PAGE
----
What to Do When You’ve Overindulged

Avoiding overcelebration on St. Patrick’s Day is more a matter of preparation and self-control that something you can remedy after the fact, says Global News. If you woke up this morning feeling more than little “green” from St. Patrick’s Day, know that most so-called hangover “cures” either won’t work or can exacerbate the situation. Over-the-counter analgesics can be hard on the liver, but antacids can help soothe a sour stomach. Mild, digestible carbs such as toast, crackers or pretzels can help on the day after, alongside plenty of replacement fluids such as water or tea. The only proven remedies are rest and time, however. #StPatricksDay

Imbibe Safely on St. Patrick’s Day

If you plan to indulge in a prolonged #pub crawl or toast on St. Patrick’s Day, do so wisely: Start with a meal that’s rich in carbs and protein, Bon Appetit says. For example, a corned beef hash or a classic #Irish breakfast with, sausage, eggs, beans and tea will protect a sensitive stomach and slow the absorption of alcohol. Take a multivitamin to head off nutrient depletion, and match any Guinesses consumed ounce-for-ounce with still water to maintain hydration. Don’t be afraid to fuel up with snacks as the day wears on, or just bow out when you know you’ve had enough — and never mix drinking and driving. Slainte! #StPatricksDay

Find Some Green Garb for St. Patrick’s Day

Planning to celebrate St. Patrick’s Day and short on green gear? Make tracks to a local thrift store that’s supplied by your generous donations to ClothingDonations.org. There, you’ll find all manner of Kelly-green garb, and if you shop early, seasonal decorations that suggest Irishness such as artificial shamrock garlands. Any day is a good day to #donate, of course; lightly used clothing, small appliances and other household goods of all colors and sizes are welcomed throughout the year as part of a free #donation #pickup. #Donations are tax-deductible, too, so schedule yours today! #StPatricksDay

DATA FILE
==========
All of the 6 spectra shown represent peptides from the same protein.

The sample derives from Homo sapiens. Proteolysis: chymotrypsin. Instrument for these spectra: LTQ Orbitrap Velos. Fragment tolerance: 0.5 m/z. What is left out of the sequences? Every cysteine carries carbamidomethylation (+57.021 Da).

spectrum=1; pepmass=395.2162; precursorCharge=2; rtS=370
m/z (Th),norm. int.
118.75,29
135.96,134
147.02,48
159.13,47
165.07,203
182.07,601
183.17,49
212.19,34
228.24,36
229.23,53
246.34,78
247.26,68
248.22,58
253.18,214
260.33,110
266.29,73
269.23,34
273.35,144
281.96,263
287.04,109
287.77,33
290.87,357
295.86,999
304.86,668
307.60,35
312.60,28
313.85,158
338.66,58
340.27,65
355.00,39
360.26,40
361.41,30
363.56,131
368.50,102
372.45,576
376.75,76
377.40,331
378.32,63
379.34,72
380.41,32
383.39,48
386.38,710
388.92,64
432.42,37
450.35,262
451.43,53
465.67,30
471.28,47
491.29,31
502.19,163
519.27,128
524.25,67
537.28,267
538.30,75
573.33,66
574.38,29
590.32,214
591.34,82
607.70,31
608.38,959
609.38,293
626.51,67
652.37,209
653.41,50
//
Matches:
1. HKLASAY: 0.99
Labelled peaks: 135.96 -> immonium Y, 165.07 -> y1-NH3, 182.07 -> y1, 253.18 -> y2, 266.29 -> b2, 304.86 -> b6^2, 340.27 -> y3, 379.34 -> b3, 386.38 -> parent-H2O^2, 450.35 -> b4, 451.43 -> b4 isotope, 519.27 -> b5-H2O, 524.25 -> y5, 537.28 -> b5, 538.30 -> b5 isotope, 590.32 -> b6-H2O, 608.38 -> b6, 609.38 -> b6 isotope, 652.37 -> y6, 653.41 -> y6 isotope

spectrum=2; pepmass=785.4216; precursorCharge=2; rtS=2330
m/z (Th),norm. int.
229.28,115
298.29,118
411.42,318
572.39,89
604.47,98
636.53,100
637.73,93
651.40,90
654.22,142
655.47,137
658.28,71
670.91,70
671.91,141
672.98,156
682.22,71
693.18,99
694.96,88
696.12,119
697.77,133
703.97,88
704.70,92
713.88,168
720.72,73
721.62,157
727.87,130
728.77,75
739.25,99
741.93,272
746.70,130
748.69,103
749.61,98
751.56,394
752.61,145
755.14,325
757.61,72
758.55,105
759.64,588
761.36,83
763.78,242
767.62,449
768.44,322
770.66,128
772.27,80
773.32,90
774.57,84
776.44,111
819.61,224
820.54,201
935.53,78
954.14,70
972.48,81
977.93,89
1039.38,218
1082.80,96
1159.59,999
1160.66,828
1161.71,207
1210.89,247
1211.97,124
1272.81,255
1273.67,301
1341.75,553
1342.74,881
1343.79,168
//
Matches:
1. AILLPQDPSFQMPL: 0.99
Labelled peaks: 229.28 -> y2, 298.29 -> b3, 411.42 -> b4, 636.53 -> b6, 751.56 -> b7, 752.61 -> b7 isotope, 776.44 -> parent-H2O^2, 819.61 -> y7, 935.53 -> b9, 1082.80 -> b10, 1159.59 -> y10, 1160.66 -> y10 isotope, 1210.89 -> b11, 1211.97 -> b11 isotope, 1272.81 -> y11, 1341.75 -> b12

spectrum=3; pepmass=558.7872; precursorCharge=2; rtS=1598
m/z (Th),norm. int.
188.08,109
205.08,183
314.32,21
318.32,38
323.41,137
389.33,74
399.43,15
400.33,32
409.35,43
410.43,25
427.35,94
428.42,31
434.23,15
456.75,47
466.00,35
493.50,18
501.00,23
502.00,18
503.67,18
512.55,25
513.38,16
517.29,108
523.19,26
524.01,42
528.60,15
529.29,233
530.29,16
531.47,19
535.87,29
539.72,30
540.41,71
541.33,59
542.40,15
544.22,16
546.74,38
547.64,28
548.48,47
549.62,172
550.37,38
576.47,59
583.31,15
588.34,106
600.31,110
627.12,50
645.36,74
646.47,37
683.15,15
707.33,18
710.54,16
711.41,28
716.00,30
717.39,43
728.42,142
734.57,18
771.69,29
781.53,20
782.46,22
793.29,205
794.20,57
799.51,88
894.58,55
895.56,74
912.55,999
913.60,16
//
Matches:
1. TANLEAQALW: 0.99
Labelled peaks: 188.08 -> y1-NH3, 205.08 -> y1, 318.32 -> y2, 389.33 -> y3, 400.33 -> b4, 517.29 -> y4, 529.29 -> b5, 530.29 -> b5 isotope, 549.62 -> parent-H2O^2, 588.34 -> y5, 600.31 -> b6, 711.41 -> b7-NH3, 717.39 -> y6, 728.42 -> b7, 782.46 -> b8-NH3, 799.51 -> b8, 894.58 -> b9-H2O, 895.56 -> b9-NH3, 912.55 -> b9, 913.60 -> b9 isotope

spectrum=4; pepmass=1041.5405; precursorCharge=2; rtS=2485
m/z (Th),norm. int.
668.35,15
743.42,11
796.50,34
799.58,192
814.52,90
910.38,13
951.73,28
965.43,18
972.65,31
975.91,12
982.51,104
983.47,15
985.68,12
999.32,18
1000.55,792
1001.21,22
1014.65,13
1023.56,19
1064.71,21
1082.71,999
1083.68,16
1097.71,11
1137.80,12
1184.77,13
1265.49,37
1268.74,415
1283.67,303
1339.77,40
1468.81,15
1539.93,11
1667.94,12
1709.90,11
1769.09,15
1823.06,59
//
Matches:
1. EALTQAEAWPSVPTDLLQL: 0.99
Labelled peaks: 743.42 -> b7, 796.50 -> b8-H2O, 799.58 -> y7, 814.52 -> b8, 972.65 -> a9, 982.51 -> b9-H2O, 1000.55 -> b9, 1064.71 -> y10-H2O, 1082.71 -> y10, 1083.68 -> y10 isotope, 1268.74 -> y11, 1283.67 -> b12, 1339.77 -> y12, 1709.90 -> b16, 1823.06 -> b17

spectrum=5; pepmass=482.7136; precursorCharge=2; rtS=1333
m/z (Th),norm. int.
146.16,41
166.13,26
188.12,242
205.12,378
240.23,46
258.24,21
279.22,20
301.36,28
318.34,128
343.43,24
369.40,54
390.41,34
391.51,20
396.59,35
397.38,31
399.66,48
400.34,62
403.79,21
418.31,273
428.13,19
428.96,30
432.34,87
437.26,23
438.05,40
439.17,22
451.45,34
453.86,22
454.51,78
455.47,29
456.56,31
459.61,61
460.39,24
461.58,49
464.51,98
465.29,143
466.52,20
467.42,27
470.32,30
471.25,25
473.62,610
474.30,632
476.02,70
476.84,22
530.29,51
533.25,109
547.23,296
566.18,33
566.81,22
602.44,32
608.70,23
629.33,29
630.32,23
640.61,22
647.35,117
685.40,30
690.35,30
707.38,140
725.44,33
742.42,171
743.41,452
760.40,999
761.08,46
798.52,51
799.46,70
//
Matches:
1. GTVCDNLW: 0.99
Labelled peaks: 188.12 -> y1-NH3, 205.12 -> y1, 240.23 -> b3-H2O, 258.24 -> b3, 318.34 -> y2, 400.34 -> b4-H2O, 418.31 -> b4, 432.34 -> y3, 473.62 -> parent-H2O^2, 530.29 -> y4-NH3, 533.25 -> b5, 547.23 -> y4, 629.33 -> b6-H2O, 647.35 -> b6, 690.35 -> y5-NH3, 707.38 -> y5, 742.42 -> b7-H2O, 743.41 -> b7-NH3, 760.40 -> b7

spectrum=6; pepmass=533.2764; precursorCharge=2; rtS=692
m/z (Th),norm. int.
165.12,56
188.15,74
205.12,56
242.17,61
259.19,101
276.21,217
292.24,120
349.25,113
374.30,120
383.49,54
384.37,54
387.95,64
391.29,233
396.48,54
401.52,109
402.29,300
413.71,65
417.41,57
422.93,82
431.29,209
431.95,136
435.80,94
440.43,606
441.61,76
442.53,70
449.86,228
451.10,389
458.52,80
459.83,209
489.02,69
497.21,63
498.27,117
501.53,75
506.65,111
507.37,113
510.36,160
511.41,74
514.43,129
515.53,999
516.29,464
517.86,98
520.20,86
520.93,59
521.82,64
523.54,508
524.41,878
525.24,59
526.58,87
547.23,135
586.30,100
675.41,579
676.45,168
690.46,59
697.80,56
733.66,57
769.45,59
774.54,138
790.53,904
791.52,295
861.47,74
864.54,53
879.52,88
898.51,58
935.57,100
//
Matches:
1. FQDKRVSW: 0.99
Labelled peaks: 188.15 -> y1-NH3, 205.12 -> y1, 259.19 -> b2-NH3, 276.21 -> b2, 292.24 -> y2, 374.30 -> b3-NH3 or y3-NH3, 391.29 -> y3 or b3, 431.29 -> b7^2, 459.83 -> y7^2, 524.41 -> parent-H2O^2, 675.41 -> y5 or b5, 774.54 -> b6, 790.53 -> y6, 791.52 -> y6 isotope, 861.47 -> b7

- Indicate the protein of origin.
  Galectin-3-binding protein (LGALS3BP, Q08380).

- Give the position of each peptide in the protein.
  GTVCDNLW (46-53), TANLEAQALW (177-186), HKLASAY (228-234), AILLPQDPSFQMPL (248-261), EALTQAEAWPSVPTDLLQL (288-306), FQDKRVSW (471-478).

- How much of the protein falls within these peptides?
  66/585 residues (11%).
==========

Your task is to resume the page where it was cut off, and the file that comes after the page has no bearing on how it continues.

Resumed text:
Celebrating St. Patrick’s Day Over the Centuries

The Feast of St. Patrick has been celebrated on March 17 since the ninth or 10th century, according to History.com, in recognition of the patron saint who brought Christianity to the Erin Isle and — legend has it — rid it of snakes. The first St. Patrick’s Day parade was held in what is now Florida (!) in 1601. Only recently has it grown into an excuse to #celebrate all things #Irish with a pint of Guiness or green beer, however; it remained a religious holiday in its home country until the 1970s. Today, huge parades are held annually in New York City, Boston, Chicago, Philadelphia, Savannah, Ga., and many other locations worldwide. #StPatricksDay

Where the Luck of the Irish Doesn’t Apply

If you plan to hoist a pint of Guinness in celebration of St. Patrick’s Day, don’t count on the luck of the Irish to get you home safely. Don’t drink and drive, allow friends to get behind the wheel after toasting or ride in a car whose driver has overindulged. If you’re out on the town, instead designate a sober driver or have an alternate plan before you begin celebrating; most towns now have ride-share services that can take you home safely. And if you’re hosting a St. Patrick’s Day party, serve plenty of snacks and nonalcoholic beverages as well as green beer, and ensure everyone imbibing has a safe ride home.